Gardens represent an uncomplicated, beautiful collaboration between humans and nature that exists across historical moments and outside of ideology. Ono’s true connection (which he seems to have ignored out of his ambition) is with the details of the natural world and with the ways that humans shape that world, not with the subjects he takes up under the influences of Master Takeda, Mori-san, or Matsuda. In his efforts to become a relevant artist, Ono does not dedicate himself to exploring this subject in his art. Often, during an upsetting conversation, Ono turns his attention away from the person with whom he is speaking and begins to observe what is happening in a garden in minute detail. At the end of the novel, Ono reports to Matsuda that he has begun painting again. He says he paints “plants and flowers mostly, just for my own amusement.” From this, it is clear that Ono’s interest in depicting gardens was his true passion all along, which, unbeknownst to him, might have provided him with the material to make a truly valuable artistic contribution.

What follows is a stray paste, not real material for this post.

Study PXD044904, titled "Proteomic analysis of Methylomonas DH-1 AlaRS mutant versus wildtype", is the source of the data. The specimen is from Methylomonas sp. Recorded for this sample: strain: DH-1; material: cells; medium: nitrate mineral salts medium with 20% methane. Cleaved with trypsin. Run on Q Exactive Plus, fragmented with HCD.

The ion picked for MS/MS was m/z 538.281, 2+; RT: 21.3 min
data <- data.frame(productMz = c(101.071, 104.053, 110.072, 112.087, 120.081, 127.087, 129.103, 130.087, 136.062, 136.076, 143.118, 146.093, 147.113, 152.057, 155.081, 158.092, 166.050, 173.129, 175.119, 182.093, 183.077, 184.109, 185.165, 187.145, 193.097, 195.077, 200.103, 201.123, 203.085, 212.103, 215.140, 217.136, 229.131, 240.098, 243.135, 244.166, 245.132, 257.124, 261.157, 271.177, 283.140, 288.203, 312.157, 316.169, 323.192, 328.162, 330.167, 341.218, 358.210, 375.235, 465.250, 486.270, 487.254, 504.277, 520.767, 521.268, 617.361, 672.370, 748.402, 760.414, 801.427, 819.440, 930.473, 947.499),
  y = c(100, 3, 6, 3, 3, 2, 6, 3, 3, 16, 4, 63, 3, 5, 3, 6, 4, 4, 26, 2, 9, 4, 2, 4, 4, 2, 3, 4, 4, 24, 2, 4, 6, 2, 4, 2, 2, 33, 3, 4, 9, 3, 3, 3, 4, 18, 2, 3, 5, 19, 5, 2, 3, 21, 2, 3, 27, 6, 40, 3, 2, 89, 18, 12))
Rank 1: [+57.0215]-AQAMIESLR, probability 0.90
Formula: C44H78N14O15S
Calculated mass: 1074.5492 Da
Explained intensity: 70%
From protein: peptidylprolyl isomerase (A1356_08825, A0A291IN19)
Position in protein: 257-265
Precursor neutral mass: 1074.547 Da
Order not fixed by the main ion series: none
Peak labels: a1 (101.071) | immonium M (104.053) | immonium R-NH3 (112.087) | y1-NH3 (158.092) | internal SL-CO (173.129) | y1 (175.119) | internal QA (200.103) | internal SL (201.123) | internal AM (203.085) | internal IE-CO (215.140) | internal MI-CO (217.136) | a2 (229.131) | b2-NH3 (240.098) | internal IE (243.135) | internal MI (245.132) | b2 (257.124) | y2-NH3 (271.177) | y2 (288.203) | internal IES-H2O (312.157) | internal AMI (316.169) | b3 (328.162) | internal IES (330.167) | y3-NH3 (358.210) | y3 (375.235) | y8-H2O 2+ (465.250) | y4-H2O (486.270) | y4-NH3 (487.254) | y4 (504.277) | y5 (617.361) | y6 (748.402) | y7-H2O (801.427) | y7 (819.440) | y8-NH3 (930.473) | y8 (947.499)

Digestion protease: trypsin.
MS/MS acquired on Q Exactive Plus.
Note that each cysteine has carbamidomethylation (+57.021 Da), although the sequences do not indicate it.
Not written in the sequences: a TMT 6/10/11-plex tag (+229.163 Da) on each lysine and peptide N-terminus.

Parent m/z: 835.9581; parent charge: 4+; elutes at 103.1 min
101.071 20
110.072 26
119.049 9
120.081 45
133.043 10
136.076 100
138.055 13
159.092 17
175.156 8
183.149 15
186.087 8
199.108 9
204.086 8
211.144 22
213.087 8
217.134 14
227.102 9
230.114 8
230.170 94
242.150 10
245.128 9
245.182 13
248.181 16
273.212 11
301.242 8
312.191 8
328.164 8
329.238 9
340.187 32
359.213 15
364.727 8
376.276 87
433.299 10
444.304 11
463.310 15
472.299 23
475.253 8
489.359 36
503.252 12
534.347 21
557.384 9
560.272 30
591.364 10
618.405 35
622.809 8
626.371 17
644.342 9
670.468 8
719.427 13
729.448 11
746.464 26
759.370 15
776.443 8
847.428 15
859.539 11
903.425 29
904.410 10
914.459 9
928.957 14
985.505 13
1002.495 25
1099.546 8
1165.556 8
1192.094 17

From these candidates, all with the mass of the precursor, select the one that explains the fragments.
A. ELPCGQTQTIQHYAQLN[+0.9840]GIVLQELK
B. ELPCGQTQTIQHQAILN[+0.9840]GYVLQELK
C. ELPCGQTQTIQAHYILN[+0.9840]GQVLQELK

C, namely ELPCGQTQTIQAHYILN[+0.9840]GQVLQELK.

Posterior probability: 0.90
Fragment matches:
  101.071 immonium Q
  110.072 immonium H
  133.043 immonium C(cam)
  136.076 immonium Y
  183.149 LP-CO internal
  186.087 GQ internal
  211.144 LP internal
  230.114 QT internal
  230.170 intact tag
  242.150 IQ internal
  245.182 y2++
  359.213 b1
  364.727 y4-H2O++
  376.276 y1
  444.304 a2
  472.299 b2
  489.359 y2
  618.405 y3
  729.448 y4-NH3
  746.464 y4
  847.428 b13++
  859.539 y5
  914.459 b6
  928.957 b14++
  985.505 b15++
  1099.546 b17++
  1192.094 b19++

Gardens Quotes in An Artist of the Floating World
"We took him once to the cinema to see an American cowboy film. He's been very fond of cowboys ever since. We even had to buy him a ten-gallon hat. He’s convinced cowboys make that funny sound he does. It must have seemed very strange.”
“So that’s what it was,” I said with a laugh. “My grandson’s become a cowboy.”
Down in the garden, a breeze was making the foliage sway.
Noriko was crouching down by the old stone lantern near the back wall, pointing something out to Ichiro.
“Still,” I said, with a sigh, “only a few years ago, Ichiro wouldn't have been allowed to see such a thing as a cowboy film.”
Setsuko, without turning from the garden, said: “Suichi believes it's better he likes cowboys than that he idolize people like Miyamoto Musashi. Suichi thinks the American heroes are the better models for children now.”